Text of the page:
Yik Oi Huang, 89, was out for her morning walk on January 8 when San Francisco police believe the suspect, 18-year old Keonte Gathron, assaulted Huang and left her for dead before entering her Visitacion Valley home. Gathron faces 16 charges, including attempted murder and elder abuse.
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More than 50 percent of the residents in Visitacion Valley are Asian. Huang's beating raised questions about community safety among this demographic. Huang's granddaughter, Sasanna Yee, says there is a stigma among older generation Asians when it comes to talking to the police and made it her mission to start a community conversation.
In the weeks since the attack, she's drummed up community support for the cause at community forums, which has resulted in more police patrols with Chinese-speaking officers. There is talk of more money for a police substation and resources for a Neighborhood Watch type safety program.
UPDATE: 89-year old Yik Oi Huang who was beaten nearly to death is now in stable condition. We visited her for the 1st time in the hospital 🏥 today. Her granddaughter is being recognized for her work in bringing the Asian community together after the January tragedy. pic.twitter.com/wqg0Y4zz3S— Dion Lim (@DionLimTV) March 11, 2019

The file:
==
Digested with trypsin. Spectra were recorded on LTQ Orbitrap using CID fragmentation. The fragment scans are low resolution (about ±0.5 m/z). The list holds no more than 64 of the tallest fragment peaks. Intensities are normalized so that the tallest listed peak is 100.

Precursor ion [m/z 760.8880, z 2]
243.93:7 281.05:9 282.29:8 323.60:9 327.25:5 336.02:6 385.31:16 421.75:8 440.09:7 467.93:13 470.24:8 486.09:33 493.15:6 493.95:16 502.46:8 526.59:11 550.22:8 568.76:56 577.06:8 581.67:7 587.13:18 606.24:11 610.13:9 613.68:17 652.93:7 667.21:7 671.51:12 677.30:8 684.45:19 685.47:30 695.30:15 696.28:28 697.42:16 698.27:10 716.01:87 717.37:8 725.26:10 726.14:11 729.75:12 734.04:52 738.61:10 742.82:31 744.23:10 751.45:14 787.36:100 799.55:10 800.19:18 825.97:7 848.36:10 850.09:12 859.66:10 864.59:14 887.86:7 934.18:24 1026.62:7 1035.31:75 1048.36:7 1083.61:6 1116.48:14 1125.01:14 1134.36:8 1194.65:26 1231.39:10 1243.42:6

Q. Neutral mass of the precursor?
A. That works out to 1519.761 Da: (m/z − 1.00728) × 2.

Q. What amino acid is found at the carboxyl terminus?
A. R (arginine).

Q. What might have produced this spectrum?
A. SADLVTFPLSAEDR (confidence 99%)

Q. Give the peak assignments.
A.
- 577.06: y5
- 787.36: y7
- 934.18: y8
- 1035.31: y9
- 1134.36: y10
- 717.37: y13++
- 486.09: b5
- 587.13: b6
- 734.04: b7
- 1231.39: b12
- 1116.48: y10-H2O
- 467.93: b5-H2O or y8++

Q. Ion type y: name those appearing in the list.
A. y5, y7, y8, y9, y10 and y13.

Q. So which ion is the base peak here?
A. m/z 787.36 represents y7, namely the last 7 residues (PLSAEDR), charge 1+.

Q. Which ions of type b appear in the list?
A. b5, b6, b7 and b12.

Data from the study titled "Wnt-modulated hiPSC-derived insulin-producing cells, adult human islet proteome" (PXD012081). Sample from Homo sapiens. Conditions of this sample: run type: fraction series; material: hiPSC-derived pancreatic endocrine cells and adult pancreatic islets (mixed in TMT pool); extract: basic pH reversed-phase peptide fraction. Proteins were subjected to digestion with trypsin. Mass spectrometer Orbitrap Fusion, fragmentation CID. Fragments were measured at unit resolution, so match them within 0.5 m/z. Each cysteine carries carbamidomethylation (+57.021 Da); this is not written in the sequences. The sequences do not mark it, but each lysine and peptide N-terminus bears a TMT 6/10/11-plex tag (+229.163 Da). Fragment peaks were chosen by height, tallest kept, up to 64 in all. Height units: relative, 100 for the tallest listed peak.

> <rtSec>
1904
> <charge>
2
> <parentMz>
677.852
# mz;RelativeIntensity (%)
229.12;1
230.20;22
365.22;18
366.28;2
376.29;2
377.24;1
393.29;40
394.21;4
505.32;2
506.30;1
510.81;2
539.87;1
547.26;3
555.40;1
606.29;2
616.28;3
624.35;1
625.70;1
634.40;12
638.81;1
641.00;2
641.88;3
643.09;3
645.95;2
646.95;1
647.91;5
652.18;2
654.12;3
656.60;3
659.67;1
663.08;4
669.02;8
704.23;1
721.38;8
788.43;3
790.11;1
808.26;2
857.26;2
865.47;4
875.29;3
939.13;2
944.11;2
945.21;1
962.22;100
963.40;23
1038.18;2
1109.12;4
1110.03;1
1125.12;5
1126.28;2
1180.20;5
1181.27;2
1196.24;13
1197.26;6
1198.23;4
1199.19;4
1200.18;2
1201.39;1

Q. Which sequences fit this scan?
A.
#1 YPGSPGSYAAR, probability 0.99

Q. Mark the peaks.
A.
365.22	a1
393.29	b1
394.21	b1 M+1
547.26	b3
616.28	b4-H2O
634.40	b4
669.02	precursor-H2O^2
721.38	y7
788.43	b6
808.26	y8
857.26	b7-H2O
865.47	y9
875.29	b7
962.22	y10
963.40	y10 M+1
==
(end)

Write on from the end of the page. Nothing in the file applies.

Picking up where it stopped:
"This is an opportunity for conversation and opportunity to listen to each other and we are doing that... transforming what I'm feeling and what my family is feeling into something positive. Into love and unity."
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Supervisor Shamann Walton has been working closely with the Huang family since the crime. He calls Sassana's efforts to drum up conversation among the Visitacion Valley community and law enforcement brave.
"She's been an avid leader in this and we're excited about everything she's done. She'll be publicly acknowledged for the amazing person that she is," says Walton.
Sasanna will be recognized with that certificate for her contributions on Tuesday.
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In the meantime, there is a piece of paper at great grandma Huang's bedside where she can point to if she's hungry, thirsty or needs changing. While her eyes are once again open, there is still a long way to recovery. But at least now there is hope for a better community for all.
"We're just really praying she can talk to us again and say our names -- for the love that we have in our family, we want to extend that to the world," smiles Sasanna.
A GoFundMe to help with medical expenses has raised nearly $25,000.